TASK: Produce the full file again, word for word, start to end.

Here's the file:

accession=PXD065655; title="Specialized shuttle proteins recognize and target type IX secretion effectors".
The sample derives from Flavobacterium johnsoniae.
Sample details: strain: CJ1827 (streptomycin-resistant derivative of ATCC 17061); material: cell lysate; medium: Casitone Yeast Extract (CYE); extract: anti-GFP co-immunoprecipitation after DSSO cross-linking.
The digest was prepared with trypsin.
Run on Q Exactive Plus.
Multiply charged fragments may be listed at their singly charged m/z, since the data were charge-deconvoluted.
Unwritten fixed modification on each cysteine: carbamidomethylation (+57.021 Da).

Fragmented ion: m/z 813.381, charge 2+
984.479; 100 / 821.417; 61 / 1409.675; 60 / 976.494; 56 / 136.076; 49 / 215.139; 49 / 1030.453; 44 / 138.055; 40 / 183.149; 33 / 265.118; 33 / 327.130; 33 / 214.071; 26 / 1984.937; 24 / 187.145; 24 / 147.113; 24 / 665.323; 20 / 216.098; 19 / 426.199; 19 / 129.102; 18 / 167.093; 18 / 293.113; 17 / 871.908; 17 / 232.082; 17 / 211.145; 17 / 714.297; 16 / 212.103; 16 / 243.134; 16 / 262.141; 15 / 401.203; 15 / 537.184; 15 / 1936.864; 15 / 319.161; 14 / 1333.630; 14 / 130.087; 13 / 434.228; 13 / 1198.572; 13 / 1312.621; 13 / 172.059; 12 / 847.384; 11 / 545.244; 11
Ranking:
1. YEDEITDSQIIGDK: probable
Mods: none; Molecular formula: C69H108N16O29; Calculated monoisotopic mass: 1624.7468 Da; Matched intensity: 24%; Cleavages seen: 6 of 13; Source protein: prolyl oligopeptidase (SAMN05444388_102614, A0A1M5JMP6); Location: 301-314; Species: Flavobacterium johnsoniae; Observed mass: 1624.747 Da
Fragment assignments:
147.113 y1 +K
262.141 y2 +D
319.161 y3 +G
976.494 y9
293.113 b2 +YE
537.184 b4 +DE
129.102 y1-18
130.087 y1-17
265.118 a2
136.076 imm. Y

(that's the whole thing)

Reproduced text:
accession=PXD065655; title="Specialized shuttle proteins recognize and target type IX secretion effectors".
The sample derives from Flavobacterium johnsoniae.
Sample details: strain: CJ1827 (streptomycin-resistant derivative of ATCC 17061); material: cell lysate; medium: Casitone Yeast Extract (CYE); extract: anti-GFP co-immunoprecipitation after DSSO cross-linking.
The digest was prepared with trypsin.
Run on Q Exactive Plus.
Multiply charged fragments may be listed at their singly charged m/z, since the data were charge-deconvoluted.
Unwritten fixed modification on each cysteine: carbamidomethylation (+57.021 Da).

Fragmented ion: m/z 813.381, charge 2+
984.479; 100 / 821.417; 61 / 1409.675; 60 / 976.494; 56 / 136.076; 49 / 215.139; 49 / 1030.453; 44 / 138.055; 40 / 183.149; 33 / 265.118; 33 / 327.130; 33 / 214.071; 26 / 1984.937; 24 / 187.145; 24 / 147.113; 24 / 665.323; 20 / 216.098; 19 / 426.199; 19 / 129.102; 18 / 167.093; 18 / 293.113; 17 / 871.908; 17 / 232.082; 17 / 211.145; 17 / 714.297; 16 / 212.103; 16 / 243.134; 16 / 262.141; 15 / 401.203; 15 / 537.184; 15 / 1936.864; 15 / 319.161; 14 / 1333.630; 14 / 130.087; 13 / 434.228; 13 / 1198.572; 13 / 1312.621; 13 / 172.059; 12 / 847.384; 11 / 545.244; 11
Ranking:
1. YEDEITDSQIIGDK: probable
Mods: none; Molecular formula: C69H108N16O29; Calculated monoisotopic mass: 1624.7468 Da; Matched intensity: 24%; Cleavages seen: 6 of 13; Source protein: prolyl oligopeptidase (SAMN05444388_102614, A0A1M5JMP6); Location: 301-314; Species: Flavobacterium johnsoniae; Observed mass: 1624.747 Da
Fragment assignments:
147.113 y1 +K
262.141 y2 +D
319.161 y3 +G
976.494 y9
293.113 b2 +YE
537.184 b4 +DE
129.102 y1-18
130.087 y1-17
265.118 a2
136.076 imm. Y